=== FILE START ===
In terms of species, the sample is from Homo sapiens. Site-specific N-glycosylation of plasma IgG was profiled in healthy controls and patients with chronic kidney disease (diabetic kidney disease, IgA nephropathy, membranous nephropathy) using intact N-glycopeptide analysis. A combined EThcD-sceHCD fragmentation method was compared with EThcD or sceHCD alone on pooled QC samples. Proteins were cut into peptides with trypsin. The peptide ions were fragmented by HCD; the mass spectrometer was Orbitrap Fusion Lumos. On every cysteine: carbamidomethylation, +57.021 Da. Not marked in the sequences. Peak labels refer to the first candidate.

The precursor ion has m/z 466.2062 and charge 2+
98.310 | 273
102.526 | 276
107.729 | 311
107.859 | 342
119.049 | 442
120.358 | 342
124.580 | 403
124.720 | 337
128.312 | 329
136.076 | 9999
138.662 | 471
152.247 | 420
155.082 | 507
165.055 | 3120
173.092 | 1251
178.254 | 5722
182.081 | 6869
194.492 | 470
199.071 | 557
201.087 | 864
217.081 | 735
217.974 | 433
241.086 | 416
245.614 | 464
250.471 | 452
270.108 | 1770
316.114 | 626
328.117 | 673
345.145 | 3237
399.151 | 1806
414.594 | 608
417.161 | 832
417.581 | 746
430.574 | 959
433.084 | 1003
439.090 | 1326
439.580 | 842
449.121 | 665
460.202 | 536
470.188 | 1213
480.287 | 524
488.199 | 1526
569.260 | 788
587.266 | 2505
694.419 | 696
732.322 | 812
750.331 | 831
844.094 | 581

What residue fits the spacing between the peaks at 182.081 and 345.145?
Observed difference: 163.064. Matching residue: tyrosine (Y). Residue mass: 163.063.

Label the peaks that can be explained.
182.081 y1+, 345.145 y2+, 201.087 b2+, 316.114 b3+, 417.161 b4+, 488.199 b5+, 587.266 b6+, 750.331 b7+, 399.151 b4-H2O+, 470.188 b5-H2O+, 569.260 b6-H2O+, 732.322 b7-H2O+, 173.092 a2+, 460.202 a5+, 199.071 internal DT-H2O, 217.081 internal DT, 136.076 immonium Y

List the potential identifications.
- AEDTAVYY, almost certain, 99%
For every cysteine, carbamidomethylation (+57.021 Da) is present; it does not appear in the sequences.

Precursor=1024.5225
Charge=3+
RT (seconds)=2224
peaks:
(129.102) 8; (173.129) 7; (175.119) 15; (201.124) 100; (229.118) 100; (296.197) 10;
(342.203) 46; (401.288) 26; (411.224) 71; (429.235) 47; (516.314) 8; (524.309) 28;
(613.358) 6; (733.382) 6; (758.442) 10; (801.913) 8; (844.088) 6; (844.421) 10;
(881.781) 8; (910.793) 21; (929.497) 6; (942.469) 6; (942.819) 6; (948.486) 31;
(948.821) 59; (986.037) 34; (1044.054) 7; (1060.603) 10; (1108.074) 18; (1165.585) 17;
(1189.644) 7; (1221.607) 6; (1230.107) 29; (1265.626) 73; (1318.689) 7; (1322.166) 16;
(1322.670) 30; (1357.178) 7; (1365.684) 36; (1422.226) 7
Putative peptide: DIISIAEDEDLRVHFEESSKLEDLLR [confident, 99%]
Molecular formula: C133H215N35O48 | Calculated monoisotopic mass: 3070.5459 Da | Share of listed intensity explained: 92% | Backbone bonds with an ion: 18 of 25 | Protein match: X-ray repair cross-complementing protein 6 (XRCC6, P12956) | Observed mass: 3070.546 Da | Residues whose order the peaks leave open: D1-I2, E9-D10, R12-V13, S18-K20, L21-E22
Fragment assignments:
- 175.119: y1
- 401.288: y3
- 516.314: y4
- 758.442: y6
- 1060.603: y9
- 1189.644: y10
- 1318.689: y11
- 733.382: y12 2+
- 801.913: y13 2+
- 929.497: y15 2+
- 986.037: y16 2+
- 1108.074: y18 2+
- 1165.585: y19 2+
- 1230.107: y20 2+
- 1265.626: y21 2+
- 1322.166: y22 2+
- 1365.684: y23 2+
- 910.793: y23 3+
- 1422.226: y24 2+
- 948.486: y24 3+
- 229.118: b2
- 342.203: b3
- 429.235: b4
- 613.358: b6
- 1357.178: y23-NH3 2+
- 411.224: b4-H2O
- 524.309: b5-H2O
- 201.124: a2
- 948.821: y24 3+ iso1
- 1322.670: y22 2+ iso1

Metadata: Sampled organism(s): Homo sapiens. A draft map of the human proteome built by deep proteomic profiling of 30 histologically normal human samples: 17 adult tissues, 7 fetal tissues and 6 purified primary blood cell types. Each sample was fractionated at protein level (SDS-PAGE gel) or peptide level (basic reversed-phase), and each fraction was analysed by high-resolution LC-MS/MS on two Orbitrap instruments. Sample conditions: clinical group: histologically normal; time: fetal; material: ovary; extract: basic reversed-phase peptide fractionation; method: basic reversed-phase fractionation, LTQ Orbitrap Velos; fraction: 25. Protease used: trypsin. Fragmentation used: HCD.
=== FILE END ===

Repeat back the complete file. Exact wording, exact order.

In terms of species, the sample is from Homo sapiens. Site-specific N-glycosylation of plasma IgG was profiled in healthy controls and patients with chronic kidney disease (diabetic kidney disease, IgA nephropathy, membranous nephropathy) using intact N-glycopeptide analysis. A combined EThcD-sceHCD fragmentation method was compared with EThcD or sceHCD alone on pooled QC samples. Proteins were cut into peptides with trypsin. The peptide ions were fragmented by HCD; the mass spectrometer was Orbitrap Fusion Lumos. On every cysteine: carbamidomethylation, +57.021 Da. Not marked in the sequences. Peak labels refer to the first candidate.

The precursor ion has m/z 466.2062 and charge 2+
98.310 | 273
102.526 | 276
107.729 | 311
107.859 | 342
119.049 | 442
120.358 | 342
124.580 | 403
124.720 | 337
128.312 | 329
136.076 | 9999
138.662 | 471
152.247 | 420
155.082 | 507
165.055 | 3120
173.092 | 1251
178.254 | 5722
182.081 | 6869
194.492 | 470
199.071 | 557
201.087 | 864
217.081 | 735
217.974 | 433
241.086 | 416
245.614 | 464
250.471 | 452
270.108 | 1770
316.114 | 626
328.117 | 673
345.145 | 3237
399.151 | 1806
414.594 | 608
417.161 | 832
417.581 | 746
430.574 | 959
433.084 | 1003
439.090 | 1326
439.580 | 842
449.121 | 665
460.202 | 536
470.188 | 1213
480.287 | 524
488.199 | 1526
569.260 | 788
587.266 | 2505
694.419 | 696
732.322 | 812
750.331 | 831
844.094 | 581

What residue fits the spacing between the peaks at 182.081 and 345.145?
Observed difference: 163.064. Matching residue: tyrosine (Y). Residue mass: 163.063.

Label the peaks that can be explained.
182.081 y1+, 345.145 y2+, 201.087 b2+, 316.114 b3+, 417.161 b4+, 488.199 b5+, 587.266 b6+, 750.331 b7+, 399.151 b4-H2O+, 470.188 b5-H2O+, 569.260 b6-H2O+, 732.322 b7-H2O+, 173.092 a2+, 460.202 a5+, 199.071 internal DT-H2O, 217.081 internal DT, 136.076 immonium Y

List the potential identifications.
- AEDTAVYY, almost certain, 99%
For every cysteine, carbamidomethylation (+57.021 Da) is present; it does not appear in the sequences.

Precursor=1024.5225
Charge=3+
RT (seconds)=2224
peaks:
(129.102) 8; (173.129) 7; (175.119) 15; (201.124) 100; (229.118) 100; (296.197) 10;
(342.203) 46; (401.288) 26; (411.224) 71; (429.235) 47; (516.314) 8; (524.309) 28;
(613.358) 6; (733.382) 6; (758.442) 10; (801.913) 8; (844.088) 6; (844.421) 10;
(881.781) 8; (910.793) 21; (929.497) 6; (942.469) 6; (942.819) 6; (948.486) 31;
(948.821) 59; (986.037) 34; (1044.054) 7; (1060.603) 10; (1108.074) 18; (1165.585) 17;
(1189.644) 7; (1221.607) 6; (1230.107) 29; (1265.626) 73; (1318.689) 7; (1322.166) 16;
(1322.670) 30; (1357.178) 7; (1365.684) 36; (1422.226) 7
Putative peptide: DIISIAEDEDLRVHFEESSKLEDLLR [confident, 99%]
Molecular formula: C133H215N35O48 | Calculated monoisotopic mass: 3070.5459 Da | Share of listed intensity explained: 92% | Backbone bonds with an ion: 18 of 25 | Protein match: X-ray repair cross-complementing protein 6 (XRCC6, P12956) | Observed mass: 3070.546 Da | Residues whose order the peaks leave open: D1-I2, E9-D10, R12-V13, S18-K20, L21-E22
Fragment assignments:
- 175.119: y1
- 401.288: y3
- 516.314: y4
- 758.442: y6
- 1060.603: y9
- 1189.644: y10
- 1318.689: y11
- 733.382: y12 2+
- 801.913: y13 2+
- 929.497: y15 2+
- 986.037: y16 2+
- 1108.074: y18 2+
- 1165.585: y19 2+
- 1230.107: y20 2+
- 1265.626: y21 2+
- 1322.166: y22 2+
- 1365.684: y23 2+
- 910.793: y23 3+
- 1422.226: y24 2+
- 948.486: y24 3+
- 229.118: b2
- 342.203: b3
- 429.235: b4
- 613.358: b6
- 1357.178: y23-NH3 2+
- 411.224: b4-H2O
- 524.309: b5-H2O
- 201.124: a2
- 948.821: y24 3+ iso1
- 1322.670: y22 2+ iso1

Metadata: Sampled organism(s): Homo sapiens. A draft map of the human proteome built by deep proteomic profiling of 30 histologically normal human samples: 17 adult tissues, 7 fetal tissues and 6 purified primary blood cell types. Each sample was fractionated at protein level (SDS-PAGE gel) or peptide level (basic reversed-phase), and each fraction was analysed by high-resolution LC-MS/MS on two Orbitrap instruments. Sample conditions: clinical group: histologically normal; time: fetal; material: ovary; extract: basic reversed-phase peptide fractionation; method: basic reversed-phase fractionation, LTQ Orbitrap Velos; fraction: 25. Protease used: trypsin. Fragmentation used: HCD.